UC awards catalyze interdisciplinary research on Berkeley campus
Nearly a dozen UC Berkeley faculty members will play key roles in four multi-university research projects funded this year by the UC Office of the President to catalyze interactions across the 10-campus system.
One of the projects will be led by UC Berkeley physicist Holger Müller, who received $300,000 over two years to expand a search for dark matter, mysterious particles that have yet to be seen but which make up 85 percent of the matter and a quarter of all the energy in the universe.
As part of the “Network of Sensors for Exotic Physics” project, UC Berkeley, UC Santa Barbara and UCLA physicists will employ sensitive probes to search for ultra-light subatomic particles believed to constitute dark matter, in hopes of identifying the basic building blocks of the universe. UC Berkeley physicist Dima Budker is the co-principal investigator for the project.
The 2016 President’s Research Catalyst Awards, chosen from a pool of more than 180 proposed projects, were announced Dec. 7 by UC President Janet Napolitano..
“Some of the most important research happening today is interdisciplinary and collaborative,” Napolitano said. “With these awards we are creating new opportunities for those kinds of productive partnerships while furthering research that ranges from archaeology to particle physics.”
Napolitano launched the President’s Research Catalyst Awards in December 2014. The program channels $10 million over three years to fund research in areas of strategic importance, such as sustainability and climate, equity and social justice, health care and basic discovery. To qualify, projects must be multi-campus, multidisciplinary efforts that offer research, teaching and learning opportunities for undergraduate and graduate students. This year, applicants were also asked to incorporate public engagement and faculty mentorship components into the projects.
The four 2016 awards, totaling over $4.8 million, focus on protecting biodiversity. enhancing agricultural resilience in times of drought and preserving cultural heritage sites in the Middle East, as well as the detection of dark matter.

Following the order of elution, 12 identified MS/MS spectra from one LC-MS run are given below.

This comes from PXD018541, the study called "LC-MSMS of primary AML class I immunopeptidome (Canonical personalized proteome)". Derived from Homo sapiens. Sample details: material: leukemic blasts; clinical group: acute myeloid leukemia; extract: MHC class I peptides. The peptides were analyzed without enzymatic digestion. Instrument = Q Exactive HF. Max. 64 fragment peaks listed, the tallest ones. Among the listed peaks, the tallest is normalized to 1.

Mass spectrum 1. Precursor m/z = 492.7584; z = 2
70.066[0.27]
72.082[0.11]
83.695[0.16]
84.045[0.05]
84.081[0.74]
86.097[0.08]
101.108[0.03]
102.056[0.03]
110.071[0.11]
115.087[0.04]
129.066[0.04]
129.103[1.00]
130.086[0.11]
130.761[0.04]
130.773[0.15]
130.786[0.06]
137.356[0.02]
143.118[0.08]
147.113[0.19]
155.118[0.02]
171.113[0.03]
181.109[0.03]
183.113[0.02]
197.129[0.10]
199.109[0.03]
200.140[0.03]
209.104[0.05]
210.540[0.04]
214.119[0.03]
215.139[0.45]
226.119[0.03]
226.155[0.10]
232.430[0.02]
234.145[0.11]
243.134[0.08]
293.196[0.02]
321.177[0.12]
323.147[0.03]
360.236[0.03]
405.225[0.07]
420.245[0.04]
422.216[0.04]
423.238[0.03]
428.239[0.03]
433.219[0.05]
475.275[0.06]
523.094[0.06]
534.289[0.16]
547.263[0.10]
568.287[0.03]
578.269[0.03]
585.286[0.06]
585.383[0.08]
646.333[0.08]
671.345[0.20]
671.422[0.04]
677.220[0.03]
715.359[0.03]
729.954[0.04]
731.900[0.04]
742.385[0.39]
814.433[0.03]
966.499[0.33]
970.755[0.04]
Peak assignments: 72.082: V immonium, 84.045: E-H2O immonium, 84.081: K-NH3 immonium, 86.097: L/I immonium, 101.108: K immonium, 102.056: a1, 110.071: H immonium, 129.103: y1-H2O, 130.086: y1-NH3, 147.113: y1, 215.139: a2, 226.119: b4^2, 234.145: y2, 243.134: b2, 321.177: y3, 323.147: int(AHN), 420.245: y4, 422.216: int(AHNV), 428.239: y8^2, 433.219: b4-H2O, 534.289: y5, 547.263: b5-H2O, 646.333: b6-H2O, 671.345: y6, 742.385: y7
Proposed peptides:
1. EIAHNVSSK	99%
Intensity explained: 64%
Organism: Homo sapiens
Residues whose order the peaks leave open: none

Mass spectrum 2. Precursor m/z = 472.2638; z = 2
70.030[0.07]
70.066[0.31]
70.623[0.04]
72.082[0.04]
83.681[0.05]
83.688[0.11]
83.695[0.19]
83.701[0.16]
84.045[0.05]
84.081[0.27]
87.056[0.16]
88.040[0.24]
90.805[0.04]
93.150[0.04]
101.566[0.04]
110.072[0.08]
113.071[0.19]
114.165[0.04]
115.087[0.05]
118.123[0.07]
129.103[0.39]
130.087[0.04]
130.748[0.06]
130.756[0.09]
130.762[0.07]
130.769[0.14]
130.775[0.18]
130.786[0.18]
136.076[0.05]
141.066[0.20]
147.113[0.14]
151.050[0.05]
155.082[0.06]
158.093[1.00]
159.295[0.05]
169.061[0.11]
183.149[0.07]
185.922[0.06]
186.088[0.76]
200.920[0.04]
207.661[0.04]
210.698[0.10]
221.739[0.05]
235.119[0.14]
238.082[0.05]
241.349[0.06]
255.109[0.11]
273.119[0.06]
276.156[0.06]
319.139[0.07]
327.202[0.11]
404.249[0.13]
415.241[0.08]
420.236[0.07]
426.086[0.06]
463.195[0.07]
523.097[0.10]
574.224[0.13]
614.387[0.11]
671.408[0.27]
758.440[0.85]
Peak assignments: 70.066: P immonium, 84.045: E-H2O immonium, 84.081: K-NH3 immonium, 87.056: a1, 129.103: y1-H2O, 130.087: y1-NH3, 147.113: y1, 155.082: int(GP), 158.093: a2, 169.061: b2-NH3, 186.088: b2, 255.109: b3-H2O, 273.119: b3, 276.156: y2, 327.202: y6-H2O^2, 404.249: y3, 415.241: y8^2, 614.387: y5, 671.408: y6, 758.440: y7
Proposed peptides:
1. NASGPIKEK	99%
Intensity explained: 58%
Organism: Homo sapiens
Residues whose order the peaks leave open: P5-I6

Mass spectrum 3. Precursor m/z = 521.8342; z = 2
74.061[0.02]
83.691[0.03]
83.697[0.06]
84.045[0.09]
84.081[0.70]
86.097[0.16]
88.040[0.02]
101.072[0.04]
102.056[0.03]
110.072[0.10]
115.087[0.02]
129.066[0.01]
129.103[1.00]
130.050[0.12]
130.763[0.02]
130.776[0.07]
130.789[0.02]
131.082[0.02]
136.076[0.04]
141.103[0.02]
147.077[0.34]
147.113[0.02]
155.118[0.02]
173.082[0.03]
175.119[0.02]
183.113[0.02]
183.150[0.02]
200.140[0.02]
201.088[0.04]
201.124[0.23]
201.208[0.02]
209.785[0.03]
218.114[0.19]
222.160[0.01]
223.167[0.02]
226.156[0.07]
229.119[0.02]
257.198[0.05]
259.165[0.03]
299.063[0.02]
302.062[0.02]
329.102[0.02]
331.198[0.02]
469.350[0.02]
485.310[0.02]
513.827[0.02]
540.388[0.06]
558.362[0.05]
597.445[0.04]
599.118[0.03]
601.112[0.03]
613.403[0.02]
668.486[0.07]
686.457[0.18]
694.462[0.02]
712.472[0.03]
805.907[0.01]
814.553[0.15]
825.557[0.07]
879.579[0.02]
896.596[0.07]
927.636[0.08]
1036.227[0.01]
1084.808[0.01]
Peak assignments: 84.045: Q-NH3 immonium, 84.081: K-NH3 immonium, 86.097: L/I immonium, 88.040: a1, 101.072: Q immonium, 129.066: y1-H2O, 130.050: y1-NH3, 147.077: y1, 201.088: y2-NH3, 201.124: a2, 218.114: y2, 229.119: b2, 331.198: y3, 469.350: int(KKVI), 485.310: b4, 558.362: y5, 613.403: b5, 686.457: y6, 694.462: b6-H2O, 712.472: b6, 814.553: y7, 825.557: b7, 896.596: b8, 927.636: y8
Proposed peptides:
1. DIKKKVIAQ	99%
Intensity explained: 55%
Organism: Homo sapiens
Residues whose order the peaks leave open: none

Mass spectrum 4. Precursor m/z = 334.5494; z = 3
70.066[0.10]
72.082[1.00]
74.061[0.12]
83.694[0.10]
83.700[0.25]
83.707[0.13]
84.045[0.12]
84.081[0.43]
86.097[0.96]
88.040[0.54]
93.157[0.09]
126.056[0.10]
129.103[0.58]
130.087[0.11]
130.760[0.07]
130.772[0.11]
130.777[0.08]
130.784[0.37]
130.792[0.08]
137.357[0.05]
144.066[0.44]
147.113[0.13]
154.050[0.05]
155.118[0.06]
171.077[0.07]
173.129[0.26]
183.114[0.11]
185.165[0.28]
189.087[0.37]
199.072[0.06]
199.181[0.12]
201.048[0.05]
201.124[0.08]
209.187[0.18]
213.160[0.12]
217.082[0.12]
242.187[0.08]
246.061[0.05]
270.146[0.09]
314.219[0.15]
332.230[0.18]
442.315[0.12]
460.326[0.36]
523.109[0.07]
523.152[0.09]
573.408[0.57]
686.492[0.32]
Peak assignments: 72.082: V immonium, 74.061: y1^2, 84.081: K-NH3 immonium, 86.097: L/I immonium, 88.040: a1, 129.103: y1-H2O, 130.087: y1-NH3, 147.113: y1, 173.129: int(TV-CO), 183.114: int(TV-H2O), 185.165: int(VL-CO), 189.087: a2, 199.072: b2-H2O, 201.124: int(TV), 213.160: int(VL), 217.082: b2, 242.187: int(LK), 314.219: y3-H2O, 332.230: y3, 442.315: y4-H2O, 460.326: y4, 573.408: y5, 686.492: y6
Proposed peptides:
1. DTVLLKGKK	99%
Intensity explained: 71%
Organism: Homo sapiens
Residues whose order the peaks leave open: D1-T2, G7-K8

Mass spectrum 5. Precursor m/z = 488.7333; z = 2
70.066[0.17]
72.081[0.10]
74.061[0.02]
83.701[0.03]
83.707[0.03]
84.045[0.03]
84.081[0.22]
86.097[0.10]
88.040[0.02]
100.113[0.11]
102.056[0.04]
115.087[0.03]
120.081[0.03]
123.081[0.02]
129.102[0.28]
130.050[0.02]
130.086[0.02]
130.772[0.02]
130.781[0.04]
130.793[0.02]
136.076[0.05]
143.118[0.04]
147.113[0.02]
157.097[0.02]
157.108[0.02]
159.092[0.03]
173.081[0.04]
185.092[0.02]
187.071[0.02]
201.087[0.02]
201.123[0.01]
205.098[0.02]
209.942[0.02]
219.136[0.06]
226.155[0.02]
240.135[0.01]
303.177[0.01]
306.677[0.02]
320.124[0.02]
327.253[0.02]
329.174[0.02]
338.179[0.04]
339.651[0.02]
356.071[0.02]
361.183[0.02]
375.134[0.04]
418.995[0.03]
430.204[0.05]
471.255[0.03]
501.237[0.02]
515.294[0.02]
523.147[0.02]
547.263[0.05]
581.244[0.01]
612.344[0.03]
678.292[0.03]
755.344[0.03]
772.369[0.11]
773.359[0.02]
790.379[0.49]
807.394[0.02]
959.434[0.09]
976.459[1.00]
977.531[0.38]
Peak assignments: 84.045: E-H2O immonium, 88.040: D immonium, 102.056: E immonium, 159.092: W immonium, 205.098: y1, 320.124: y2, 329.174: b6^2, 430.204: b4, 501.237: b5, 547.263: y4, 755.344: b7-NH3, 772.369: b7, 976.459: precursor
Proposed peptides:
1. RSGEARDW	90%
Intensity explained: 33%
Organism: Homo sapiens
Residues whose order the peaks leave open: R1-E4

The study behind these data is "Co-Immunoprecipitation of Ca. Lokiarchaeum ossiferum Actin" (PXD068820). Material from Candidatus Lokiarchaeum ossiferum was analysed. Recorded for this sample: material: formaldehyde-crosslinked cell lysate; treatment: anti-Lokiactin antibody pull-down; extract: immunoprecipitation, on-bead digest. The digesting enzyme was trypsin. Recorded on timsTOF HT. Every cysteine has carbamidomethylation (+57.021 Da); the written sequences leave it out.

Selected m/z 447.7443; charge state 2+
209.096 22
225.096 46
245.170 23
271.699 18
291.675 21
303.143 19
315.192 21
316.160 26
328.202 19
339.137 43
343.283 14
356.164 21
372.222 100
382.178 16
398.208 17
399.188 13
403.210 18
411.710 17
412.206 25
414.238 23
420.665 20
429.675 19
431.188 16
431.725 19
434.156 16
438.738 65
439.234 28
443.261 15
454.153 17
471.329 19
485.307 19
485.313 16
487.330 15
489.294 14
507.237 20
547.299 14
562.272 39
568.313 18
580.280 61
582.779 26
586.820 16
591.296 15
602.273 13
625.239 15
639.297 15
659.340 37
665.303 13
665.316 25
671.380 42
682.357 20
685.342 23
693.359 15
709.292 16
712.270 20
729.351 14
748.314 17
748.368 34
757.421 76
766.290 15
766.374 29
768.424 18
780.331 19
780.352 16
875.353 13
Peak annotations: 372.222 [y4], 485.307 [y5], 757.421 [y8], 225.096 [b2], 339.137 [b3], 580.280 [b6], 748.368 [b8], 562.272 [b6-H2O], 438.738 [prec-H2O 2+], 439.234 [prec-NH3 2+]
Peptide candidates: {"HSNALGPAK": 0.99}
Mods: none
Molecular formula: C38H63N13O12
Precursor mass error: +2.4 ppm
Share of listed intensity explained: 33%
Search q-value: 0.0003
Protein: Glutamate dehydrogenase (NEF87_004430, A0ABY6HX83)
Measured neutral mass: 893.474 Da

The other projects are:
- $1.76 million over three years for a Conservation Genomics Network, led by UCLA and involving UC Berkeley’s Rasmus Nielsen as co-principal investigator and Michael Nachman, Steven Beissinger and Erica Rosenblum as co-investigators. The goal is to develop a revolutionary bioinformatics toolkit to understand changes in gene expression and how threatened populations respond to changes in their habitats and in the climate.
- $1.69 million over three years for a Consortium for Drought and Carbon Management, led by UC Riverside and involving Eoin Brodie of UC Berkeley and Peter Nico of Berkeley Lab as co-principal investigators and Berkeley Lab scientists Margaret Torn and William Riley as co-investigators. The group plans to leverage cutting-edge research on the soil microbiome to estimate how crops like tomatoes and alfalfa respond to drought under various farming practices and irrigation methods.
- $1.07 million over two years for a project titled “At-Risk Cultural Heritage and the Digital Humanities,” led by UC San Diego and involving UC Berkeley’s Benjamin Porter as co-principal investigator. The four-campus collaboration will conduct archaeological research covering more than 10,000 years of culture and architecture in Egypt, Turkey, Jordan, Greece and Cyprus using 3D archaeological data to study, forecast and model the effects of human conflict, climate change, natural disasters and technological and cultural changes on these sites and landscapes.